Not sure what Broadway show to see? Hakuna matata! The Lion King musical continues to wow audiences-young and old. 
All the top music artists play New York. Take a trip to Madison Square Garden to see who's on stage tonight.
Let's end this evening in style. Put on your dancing shoes and head to the Meatpacking District for the city's best bars and clubs.


Wednesday, 9 April 2014

Idioms About Animals with Examples and Explanations

8 Simple Animal Idioms That Will Make You a Better Communicator

1. Monkey business - silly, mischievous or deceitful behaviour; stupid or time-wasting activity
- Our accountant has been fired as there was some monkey business with the books.
- Are you still fiddling about with those old tools? Stop the monkey business and get some new ones.
2. Rat race - an exhausting and repetitive routine, a hectic struggle for success
- I’m so tired of the rat race. I’d love to retire and move to the country.
- She started to work from home as she couldn’t stand the rat race at the office.
3. Cat burglar - a stealthy burglar who climbs into buildings, usually through upper windows, skylights, etc.
- Grandfather’s old telescope has disappeared from the loft. It must have been a cat burglarthat took it.
- The inspector was surprised by the exploits of a cat burglar who only stole from upper floors and attics.
4. Top dog - the most important person in a group, somebody with the dominant position or highest authority
- I don’t want to be the top dog at our company, I just do my job as well as I can.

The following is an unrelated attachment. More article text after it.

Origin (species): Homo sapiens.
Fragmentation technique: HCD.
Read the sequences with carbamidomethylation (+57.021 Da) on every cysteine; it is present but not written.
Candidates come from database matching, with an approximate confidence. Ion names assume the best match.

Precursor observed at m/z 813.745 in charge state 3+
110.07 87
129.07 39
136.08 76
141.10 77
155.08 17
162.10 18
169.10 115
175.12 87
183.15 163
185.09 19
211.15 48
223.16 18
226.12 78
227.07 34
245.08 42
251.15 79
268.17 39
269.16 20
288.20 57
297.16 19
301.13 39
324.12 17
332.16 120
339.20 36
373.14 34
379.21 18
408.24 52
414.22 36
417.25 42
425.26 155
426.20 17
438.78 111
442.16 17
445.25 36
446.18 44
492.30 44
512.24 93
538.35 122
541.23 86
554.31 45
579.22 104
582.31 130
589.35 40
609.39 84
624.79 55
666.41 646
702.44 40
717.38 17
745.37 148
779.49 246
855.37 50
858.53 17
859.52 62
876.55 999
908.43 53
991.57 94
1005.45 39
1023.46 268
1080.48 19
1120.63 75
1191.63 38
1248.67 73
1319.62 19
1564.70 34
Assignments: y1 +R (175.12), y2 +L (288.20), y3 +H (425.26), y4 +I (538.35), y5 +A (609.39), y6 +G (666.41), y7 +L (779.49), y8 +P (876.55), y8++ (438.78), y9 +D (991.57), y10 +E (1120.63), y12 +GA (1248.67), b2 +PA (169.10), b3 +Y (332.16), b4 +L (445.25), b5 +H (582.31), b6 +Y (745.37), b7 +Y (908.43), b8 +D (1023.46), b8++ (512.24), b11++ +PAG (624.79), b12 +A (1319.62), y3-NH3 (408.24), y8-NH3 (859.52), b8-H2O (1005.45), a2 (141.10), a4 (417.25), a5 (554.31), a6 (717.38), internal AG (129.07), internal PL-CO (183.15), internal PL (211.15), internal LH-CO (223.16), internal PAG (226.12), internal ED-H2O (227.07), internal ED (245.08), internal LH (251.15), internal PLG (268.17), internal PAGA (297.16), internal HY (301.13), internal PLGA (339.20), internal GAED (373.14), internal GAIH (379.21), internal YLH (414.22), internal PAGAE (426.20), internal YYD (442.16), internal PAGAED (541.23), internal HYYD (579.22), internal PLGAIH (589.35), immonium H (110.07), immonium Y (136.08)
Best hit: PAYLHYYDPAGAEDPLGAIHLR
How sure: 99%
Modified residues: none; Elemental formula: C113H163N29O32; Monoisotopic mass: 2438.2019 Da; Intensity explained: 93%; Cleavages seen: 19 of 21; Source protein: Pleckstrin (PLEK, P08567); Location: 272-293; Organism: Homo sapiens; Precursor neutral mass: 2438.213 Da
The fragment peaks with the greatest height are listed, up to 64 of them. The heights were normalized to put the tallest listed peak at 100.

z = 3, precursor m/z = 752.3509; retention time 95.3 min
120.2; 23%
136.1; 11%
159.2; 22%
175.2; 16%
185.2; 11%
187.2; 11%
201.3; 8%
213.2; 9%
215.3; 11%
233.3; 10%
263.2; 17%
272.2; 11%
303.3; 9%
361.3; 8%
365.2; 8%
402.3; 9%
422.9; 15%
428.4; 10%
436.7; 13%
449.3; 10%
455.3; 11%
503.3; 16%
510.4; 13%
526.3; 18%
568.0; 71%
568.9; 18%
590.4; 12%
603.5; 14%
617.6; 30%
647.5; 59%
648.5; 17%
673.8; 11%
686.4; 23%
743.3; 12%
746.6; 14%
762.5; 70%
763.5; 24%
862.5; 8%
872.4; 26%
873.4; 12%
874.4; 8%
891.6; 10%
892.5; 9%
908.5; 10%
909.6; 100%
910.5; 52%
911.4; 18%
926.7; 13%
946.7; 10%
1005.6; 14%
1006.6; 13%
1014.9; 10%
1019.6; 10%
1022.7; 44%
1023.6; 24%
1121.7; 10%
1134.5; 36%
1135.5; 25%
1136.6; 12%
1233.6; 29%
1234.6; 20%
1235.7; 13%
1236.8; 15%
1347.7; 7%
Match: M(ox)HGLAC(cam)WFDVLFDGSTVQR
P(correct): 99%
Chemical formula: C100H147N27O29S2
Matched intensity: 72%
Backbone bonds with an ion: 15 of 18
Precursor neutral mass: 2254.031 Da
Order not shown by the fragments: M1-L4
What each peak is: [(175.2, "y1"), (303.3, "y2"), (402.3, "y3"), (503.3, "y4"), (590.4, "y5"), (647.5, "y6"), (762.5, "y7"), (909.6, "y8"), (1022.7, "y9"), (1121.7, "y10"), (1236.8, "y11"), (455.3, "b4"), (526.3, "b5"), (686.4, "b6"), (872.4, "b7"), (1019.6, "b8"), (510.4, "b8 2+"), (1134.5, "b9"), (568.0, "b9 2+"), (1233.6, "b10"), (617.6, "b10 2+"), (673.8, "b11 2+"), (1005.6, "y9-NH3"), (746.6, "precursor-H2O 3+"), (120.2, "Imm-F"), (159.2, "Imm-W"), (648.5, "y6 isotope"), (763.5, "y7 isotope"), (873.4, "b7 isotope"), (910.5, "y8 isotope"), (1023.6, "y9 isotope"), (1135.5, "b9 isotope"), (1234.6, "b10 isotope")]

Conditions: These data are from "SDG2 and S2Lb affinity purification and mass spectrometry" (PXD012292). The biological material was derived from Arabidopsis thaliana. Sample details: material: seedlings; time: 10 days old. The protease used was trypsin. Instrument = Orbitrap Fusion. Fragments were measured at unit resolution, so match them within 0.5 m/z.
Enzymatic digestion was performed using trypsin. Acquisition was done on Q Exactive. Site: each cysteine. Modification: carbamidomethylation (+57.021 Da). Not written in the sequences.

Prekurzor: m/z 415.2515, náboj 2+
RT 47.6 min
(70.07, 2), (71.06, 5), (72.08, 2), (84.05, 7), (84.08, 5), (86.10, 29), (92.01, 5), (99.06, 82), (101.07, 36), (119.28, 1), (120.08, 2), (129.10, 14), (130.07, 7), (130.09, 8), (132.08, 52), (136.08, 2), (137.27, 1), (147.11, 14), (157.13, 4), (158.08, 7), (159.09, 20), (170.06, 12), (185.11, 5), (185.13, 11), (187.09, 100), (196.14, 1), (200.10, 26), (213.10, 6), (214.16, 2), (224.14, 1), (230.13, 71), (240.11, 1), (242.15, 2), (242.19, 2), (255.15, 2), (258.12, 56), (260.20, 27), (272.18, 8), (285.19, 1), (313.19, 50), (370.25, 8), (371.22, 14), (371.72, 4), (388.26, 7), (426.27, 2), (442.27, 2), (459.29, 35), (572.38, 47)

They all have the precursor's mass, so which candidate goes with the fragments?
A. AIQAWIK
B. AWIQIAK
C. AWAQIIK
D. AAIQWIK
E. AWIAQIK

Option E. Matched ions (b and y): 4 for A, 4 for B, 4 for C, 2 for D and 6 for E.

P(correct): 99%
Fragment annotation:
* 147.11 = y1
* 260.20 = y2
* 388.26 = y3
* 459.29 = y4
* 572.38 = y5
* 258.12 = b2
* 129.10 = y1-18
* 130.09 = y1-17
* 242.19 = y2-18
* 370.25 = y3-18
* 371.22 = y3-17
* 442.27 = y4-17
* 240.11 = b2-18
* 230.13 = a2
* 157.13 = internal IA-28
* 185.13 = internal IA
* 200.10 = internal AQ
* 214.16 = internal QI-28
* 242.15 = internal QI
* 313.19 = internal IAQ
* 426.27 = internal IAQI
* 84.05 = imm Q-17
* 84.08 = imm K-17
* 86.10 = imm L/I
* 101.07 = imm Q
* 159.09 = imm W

- Peter is the top dog at English in our class.
5. Cash cow - a dependable source of income; a product or service that makes money
- Our company’s cash cow is the sales department, which makes enough income to finance the developers.
- The publisher saw the new bestseller as a cash cow.
6. Eager beaver - an enthusiastic hard worker; someone very excited to start a task
- The new secretary is an eager beaver. Although she comes to work at seven every day, she’s the last to leave in the evening.
- Don’t be an eager beaver, we have plenty of time to do this job.
7. Road hog - a dangerous or inconsiderate driver, someone who drives carelessly and selfishly
- Sorry that we’re so slow, but there is no way to overtake that road hog in front of us.
- A road hog nearly ran me over at the crossing as he failed to stop at the sign.
8. Black sheep - an undesirable member of a group, a disliked person, somebody who causes shame or embarrassment due to deviation
- Don’t be surprised that he doesn’t want to take over father’s business, he’s always been theblack sheep of the family.
- They called me the black sheep as I didn’t want to go to the pub and play billiards with them.

Learn vocabulary with Sesame Street